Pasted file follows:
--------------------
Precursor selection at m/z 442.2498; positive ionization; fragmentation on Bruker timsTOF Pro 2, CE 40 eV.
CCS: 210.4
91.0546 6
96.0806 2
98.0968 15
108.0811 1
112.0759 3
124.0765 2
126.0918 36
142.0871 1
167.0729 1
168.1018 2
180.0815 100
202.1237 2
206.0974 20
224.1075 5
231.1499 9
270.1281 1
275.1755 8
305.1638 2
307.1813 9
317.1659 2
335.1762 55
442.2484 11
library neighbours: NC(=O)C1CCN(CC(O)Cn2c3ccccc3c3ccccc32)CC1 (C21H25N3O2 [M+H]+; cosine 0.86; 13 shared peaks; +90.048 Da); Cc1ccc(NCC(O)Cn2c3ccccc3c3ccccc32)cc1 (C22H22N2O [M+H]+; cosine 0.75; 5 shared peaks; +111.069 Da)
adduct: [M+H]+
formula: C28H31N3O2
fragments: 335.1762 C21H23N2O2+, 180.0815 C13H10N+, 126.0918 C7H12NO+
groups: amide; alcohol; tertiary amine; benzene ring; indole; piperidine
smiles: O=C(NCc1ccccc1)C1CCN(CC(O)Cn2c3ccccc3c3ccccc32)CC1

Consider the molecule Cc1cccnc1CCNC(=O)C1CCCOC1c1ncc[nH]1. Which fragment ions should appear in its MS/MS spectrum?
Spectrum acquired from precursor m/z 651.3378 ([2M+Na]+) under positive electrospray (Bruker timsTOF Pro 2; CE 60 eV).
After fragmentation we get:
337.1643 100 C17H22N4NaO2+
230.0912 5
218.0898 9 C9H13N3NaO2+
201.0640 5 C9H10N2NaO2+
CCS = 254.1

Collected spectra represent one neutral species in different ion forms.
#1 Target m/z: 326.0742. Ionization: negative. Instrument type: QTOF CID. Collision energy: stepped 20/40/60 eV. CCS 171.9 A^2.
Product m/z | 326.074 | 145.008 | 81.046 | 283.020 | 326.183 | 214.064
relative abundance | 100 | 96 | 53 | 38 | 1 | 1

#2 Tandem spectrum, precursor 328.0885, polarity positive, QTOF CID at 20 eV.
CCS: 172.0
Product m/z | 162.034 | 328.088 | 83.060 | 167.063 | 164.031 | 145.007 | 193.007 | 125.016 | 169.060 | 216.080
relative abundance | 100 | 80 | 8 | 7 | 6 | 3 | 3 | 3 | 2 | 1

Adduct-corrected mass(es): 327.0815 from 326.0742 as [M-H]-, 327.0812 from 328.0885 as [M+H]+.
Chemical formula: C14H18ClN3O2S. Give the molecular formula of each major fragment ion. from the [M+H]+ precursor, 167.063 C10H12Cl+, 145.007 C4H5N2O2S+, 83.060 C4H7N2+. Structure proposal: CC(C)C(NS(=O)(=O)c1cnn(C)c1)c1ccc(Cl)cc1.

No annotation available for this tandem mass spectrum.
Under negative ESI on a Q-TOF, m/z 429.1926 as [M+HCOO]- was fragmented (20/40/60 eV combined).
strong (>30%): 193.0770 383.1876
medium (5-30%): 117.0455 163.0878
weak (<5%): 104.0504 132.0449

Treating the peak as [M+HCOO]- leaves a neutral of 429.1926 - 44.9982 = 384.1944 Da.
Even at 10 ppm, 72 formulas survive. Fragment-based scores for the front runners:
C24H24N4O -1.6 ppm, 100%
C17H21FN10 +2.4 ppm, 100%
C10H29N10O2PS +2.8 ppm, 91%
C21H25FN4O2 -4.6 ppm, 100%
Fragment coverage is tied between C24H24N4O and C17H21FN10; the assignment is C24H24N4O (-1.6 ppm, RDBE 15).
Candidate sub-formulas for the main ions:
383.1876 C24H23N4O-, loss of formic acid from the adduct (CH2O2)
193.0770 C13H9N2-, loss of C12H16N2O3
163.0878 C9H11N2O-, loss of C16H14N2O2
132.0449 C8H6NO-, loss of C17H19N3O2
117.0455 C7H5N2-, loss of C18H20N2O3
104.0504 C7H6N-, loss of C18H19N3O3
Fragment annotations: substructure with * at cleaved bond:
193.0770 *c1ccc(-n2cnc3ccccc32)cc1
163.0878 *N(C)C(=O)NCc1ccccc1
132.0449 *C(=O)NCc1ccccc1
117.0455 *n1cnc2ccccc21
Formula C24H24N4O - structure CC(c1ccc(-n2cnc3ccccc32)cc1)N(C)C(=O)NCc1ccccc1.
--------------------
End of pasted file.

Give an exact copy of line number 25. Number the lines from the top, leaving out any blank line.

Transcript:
library neighbours: NC(=O)C1CCN(CC(O)Cn2c3ccccc3c3ccccc32)CC1 (C21H25N3O2 [M+H]+; cosine 0.86; 13 shared peaks; +90.048 Da); Cc1ccc(NCC(O)Cn2c3ccccc3c3ccccc32)cc1 (C22H22N2O [M+H]+; cosine 0.75; 5 shared peaks; +111.069 Da)